It was late and I was at Liz’s bedside. It was dark. A quiet moment. Her eyes were more closed than open, but she noticed me.
‘Why did you come back?’ she asked.
‘To give you the blessing,’ I said.
And I did, the one that I say most nights to the three kids, one at a time, often with my hand on each of their foreheads so that they know the weight and warmth of a father’s hand.
‘May God bless you and keep you. May he shine his face on you. May you always know the love of our Lord Jesus Christ.’
Children (and are you and I not children?) need a father’s blessing at a deep and primal place. Sometimes we can go through an entire life and not get it. Sometimes we get curses.
Yes, once there was a son. His father was in hospital, on the bed that he would soon die on. ‘Come,’ said the father to his son, a grown man. ‘I’m sorry,’ he then said. That covered a multitude of sins, a lifetime of withholding that blessing.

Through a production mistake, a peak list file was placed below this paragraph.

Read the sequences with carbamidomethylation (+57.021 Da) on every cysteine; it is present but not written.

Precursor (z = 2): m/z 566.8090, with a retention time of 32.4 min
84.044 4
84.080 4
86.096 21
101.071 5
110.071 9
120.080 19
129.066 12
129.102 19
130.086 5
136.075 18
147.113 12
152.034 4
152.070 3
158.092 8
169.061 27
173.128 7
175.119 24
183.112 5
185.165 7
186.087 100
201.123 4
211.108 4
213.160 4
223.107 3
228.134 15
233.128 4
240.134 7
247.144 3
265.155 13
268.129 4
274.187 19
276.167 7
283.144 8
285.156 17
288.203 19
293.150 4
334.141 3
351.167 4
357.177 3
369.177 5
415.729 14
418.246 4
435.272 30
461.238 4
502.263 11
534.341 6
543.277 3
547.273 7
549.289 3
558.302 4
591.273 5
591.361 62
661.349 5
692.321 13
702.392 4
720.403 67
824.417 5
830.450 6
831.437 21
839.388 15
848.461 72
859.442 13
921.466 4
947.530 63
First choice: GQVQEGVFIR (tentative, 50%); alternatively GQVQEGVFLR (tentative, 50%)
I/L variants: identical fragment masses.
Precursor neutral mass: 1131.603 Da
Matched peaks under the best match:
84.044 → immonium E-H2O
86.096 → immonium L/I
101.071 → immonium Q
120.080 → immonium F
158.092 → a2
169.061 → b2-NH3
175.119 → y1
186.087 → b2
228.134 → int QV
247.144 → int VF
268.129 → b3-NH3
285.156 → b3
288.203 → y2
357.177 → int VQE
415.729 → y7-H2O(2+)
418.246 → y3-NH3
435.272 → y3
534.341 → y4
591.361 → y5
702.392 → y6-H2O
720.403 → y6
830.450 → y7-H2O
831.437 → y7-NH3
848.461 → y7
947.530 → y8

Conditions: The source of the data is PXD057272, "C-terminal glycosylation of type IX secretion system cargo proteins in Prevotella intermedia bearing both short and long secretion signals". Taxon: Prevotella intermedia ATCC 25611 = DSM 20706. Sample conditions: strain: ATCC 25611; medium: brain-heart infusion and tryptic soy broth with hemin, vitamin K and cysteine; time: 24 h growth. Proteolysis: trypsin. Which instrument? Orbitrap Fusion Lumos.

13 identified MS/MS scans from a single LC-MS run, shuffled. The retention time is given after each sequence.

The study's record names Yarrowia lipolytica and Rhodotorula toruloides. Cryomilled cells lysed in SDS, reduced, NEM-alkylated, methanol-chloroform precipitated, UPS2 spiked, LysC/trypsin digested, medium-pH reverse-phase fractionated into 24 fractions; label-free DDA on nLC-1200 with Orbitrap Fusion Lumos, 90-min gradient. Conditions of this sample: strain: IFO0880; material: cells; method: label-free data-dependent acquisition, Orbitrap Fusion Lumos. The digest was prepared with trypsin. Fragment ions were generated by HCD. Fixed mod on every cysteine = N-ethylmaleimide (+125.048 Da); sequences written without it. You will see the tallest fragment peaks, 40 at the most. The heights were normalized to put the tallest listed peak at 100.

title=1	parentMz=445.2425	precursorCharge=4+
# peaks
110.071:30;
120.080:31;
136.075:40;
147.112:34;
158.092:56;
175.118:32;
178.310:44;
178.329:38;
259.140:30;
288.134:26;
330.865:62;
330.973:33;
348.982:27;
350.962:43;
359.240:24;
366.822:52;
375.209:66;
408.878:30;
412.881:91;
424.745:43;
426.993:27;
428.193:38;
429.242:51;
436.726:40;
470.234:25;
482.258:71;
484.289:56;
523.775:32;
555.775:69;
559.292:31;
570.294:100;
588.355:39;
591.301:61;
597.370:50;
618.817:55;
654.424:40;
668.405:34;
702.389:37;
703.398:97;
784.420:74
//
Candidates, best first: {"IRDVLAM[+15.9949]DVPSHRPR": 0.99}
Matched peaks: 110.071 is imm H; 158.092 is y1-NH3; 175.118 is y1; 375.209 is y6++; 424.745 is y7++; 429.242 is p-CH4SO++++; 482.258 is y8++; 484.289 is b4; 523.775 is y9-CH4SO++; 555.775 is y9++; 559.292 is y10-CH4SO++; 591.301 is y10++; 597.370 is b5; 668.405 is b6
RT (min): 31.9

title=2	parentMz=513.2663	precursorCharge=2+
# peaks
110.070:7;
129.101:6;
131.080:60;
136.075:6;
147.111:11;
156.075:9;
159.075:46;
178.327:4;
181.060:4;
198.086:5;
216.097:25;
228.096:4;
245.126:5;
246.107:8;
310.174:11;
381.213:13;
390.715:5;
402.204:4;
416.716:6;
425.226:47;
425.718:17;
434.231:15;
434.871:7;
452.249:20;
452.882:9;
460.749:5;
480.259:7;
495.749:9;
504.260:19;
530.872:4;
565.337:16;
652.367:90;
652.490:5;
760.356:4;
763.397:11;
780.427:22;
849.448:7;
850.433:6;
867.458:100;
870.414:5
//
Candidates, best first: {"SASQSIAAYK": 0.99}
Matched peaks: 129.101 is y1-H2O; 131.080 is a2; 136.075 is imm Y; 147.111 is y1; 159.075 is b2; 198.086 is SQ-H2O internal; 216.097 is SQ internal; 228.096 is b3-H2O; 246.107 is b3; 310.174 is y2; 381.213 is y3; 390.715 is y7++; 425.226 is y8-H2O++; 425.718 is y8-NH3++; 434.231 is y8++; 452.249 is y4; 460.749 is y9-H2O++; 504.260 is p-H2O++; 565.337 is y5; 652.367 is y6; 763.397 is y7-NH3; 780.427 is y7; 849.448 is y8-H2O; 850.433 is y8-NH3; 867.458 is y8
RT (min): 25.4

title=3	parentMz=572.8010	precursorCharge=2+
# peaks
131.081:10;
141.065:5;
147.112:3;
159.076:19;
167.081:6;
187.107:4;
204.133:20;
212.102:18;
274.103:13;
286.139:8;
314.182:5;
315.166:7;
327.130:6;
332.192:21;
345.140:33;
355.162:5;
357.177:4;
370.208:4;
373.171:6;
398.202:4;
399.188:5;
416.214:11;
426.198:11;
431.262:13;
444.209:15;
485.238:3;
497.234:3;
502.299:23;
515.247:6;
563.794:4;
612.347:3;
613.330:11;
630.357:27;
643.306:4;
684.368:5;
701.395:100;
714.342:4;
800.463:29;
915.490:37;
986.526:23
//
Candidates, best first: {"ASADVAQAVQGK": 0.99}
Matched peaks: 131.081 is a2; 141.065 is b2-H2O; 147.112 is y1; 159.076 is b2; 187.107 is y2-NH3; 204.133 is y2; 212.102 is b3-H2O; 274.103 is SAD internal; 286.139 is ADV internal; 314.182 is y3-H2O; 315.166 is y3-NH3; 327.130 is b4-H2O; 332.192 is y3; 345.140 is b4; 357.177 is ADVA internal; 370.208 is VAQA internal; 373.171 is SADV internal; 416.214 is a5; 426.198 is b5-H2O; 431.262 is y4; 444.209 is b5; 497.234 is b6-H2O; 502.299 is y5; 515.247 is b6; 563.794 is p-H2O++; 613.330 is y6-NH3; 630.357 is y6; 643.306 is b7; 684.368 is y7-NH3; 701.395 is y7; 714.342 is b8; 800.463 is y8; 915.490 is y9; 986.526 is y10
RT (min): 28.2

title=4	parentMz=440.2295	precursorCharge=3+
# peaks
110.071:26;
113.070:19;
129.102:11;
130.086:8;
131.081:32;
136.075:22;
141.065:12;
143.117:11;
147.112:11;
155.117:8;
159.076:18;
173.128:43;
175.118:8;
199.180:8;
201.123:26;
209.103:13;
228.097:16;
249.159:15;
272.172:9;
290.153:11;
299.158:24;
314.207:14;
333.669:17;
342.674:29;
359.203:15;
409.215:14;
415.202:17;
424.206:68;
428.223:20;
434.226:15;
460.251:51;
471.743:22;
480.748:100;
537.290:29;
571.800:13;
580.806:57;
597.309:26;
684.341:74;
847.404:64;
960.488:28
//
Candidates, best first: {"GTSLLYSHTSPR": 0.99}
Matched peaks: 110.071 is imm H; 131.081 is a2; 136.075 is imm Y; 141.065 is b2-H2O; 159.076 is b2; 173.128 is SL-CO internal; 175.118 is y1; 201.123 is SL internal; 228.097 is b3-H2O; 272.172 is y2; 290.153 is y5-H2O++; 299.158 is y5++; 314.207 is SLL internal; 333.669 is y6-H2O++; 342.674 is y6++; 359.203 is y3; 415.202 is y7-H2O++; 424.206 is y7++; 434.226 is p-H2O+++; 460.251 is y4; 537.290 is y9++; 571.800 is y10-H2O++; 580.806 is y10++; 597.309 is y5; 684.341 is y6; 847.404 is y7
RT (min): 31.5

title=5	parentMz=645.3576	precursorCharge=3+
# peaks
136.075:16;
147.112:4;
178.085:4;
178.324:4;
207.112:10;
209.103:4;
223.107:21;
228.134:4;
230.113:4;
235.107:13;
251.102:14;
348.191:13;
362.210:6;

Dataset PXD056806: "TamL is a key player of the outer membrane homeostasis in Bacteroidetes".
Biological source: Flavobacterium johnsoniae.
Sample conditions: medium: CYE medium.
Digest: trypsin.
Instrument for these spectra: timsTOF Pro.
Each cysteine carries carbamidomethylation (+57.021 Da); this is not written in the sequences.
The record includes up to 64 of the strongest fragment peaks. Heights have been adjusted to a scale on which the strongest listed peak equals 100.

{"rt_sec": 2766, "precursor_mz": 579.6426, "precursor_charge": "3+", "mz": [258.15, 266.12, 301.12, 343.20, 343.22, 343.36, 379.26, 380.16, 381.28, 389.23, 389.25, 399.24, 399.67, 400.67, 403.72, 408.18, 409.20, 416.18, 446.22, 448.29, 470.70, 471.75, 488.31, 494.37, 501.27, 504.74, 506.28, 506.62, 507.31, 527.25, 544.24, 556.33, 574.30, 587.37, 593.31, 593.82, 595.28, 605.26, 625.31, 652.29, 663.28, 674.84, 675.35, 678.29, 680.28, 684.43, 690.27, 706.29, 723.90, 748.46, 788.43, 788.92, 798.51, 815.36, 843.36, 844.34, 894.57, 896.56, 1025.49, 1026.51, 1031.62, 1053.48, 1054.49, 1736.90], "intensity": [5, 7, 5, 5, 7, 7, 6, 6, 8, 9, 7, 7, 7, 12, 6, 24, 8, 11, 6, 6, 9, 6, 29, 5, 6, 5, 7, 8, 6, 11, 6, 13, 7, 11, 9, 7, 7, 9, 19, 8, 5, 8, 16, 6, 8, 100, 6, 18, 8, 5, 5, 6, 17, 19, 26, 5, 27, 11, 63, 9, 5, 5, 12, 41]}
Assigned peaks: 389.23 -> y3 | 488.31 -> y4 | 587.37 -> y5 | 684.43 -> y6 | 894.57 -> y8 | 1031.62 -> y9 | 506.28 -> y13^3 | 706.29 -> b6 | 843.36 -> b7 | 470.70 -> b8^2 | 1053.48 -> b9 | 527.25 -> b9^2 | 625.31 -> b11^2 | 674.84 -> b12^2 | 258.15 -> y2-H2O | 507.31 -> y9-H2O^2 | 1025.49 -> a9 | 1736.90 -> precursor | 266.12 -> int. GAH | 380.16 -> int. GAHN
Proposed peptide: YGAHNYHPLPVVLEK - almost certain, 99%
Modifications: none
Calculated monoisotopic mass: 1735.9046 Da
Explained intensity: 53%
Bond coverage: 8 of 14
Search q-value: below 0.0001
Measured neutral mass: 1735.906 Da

Later, on the same bed, not long before he breathed his last, that father called his son back. ‘Come,’ he said. ‘Come close.’ The son bent over. ‘You know what I said last week?’ said the father, barely able to push the needed air and sound from his mouth. ‘Forget it. I never said it. I take it back.’
True story, this is, this blessing that became a curse.
But we have another Father who has a way of turning even the darkest of curses into something else, something unexpected.
That’s why I came back, Liz. Because curses exist. But blessings are stronger.
Even in the middle of the night.